Don't underestimate the scope of training hard-throwing ukes can bring to your training, but also don't risk yourself needlessly.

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Old 10-23-2007, 01:56 PM   #11
odudog
Dojo: Dale City Aikikai
Location: VA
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Re: Rough training :S

First ask him to ease up, and if that doesn't work, then along with tapping out quickly, I would also add in a large scream, yelp, gasp, etc... Lay on the mat for an extra second or two and get up slowly. A little bit of acting doesn't hurt to help reinforce your point of him easing up on you. Plus the loud screams will get your Sensei's attention and he/she might do the talking for you.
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Old 10-23-2007, 04:47 PM   #12
tarik
 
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Re: Rough training :S

Quote:
Ron Tisdale wrote: View Post
Lots of good suggestions here, so I'll balance it out with a bad one...

Next time he's doing nikkyo a little hard, wait until he's really ready to just crank it on and...sacrifice throw!
Why is that a bad idea? I've used it on numerous occasions to great success.

The stronger and more powerful my partner wants to be, the softer and more relaxed I want to be.

Regards,

Tarik Ghbeish
Jiyūshin-ryū AikiBudō - Iwae Dojo

MASAKATSU AGATSU -- "The true victory of self-mastery."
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Old 10-23-2007, 08:46 PM   #13
DonMagee
Location: Indiana
Join Date: May 2006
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Re: Rough training :S

I have this problem with beginners all the time, especially in bjj class. I usually tell them that this is a time for drilling and not for going all out and if they want to go all out, I am going to start countering and resisting. That usually solves it.

- Don
"If you can't explain it simply, you don't understand it well enough" - Albert Einstein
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Old 10-25-2007, 12:10 PM   #14
Pierre Kewcharoen
 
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Re: Rough training :S

First and foremost, it is a beginner's group so your partner should know that there are quite a few inexperienced people in the class. I believe rough training should only occur if both you and your partner are up to it. For me I know my training partners enough to know what level of roughness to use on them. Your partner should know when hes hurting people who are not ready for the technique. Sounds like they are trying to showboat. Other than that, he is a jerk.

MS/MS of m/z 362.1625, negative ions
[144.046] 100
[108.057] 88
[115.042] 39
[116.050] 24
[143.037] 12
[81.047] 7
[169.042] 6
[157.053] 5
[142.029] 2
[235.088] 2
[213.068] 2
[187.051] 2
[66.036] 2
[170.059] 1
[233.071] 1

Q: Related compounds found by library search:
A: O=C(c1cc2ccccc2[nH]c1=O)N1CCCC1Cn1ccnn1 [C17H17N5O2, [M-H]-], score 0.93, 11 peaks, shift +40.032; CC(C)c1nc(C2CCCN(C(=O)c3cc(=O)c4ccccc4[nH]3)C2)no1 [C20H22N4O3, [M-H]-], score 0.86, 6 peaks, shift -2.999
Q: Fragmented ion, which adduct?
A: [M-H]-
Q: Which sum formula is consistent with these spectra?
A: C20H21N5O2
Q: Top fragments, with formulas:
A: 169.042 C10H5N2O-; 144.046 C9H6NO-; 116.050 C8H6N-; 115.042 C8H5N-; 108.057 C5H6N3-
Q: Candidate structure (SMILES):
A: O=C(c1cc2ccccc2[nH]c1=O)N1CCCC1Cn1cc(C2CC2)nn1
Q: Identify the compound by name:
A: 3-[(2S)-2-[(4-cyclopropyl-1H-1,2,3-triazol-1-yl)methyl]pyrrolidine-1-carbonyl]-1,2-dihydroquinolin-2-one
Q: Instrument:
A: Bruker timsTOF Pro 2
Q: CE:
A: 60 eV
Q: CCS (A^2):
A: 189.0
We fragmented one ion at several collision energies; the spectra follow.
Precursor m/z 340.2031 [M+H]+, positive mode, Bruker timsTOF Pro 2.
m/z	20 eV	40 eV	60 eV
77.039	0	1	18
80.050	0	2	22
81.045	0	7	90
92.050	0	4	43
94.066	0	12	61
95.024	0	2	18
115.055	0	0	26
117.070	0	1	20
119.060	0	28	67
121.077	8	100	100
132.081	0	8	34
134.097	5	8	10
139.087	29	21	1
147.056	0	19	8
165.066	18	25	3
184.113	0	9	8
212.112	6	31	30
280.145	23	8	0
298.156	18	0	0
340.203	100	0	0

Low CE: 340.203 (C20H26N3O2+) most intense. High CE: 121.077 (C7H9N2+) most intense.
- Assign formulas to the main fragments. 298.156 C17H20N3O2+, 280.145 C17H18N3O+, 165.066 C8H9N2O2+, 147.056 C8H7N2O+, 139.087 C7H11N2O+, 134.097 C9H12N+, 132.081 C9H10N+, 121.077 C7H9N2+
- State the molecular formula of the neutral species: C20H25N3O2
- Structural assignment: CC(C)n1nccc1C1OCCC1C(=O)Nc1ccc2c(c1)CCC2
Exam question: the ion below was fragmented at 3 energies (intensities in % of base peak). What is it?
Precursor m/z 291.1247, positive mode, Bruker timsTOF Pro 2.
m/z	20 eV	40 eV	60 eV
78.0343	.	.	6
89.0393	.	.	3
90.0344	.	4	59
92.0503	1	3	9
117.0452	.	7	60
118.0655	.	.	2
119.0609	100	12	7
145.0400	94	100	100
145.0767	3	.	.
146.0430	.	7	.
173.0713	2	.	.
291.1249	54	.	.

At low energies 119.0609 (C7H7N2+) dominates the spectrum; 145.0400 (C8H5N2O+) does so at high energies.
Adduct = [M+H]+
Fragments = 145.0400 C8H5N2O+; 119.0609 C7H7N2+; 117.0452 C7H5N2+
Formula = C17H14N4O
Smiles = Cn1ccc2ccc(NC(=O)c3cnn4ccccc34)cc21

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Old 10-25-2007, 12:24 PM   #15
Ron Tisdale
Dojo: Doshinkan dojo in Roxborough, Pa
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Re: Rough training :S

Hey Tarik...I know not everyone thinks the way we do...I just thought I'd acknowledge that up front!

Best,
Ron

Ron Tisdale
-----------------------
"The higher a monkey climbs, the more you see of his behind."
St. Bonaventure (ca. 1221-1274)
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Old 10-25-2007, 12:34 PM   #16
SmilingNage
Location: NJ
Join Date: Oct 2000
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Re: Rough training :S

1st and foremost you are responsible for your own safety. Don't rely on Nage being aware enough for the both of you. Definitely tell this person that you are uncomfortable with his application of technique. Injuries suck,good communication with your training partners will help your training and keep you from riding the pine while recovering.
Work on your ukemi to better move with nage that will help. Good Ukemi goes along way in injury prevention.
If he doesn't listen then you have to talk it over with your teacher. If he is doing it to you, he might doing to it others.

Dont make me, make you, grab my wrist.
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Old 11-12-2007, 02:02 PM   #17
Rocky Izumi
Dojo: GUST Aikido Club
Location: Salwa, Kuwait
Join Date: Oct 2004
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Kuwait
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Re: Rough training :S

Another suggestion. Do Nikkyo push-ups until your wrists are flexible and strong enough to take any Nikkyo for an extra few moments. Then, learn how to minimize the effect of Nikkyo by removing yourself from the 90 degree position. Then, you should do Nikkyo Kaeshi Waza Nikkyo. I wonder how strong and flexible the nasty one's wrists are?

BTW, this is not my suggestion but one from my Shihan whose actual response to a student was, "Then do Nikkyo Kaeshi Waza back to them!" I'm just putting down the how for you.

Rock

Last edited by Rocky Izumi : 11-12-2007 at 02:07 PM.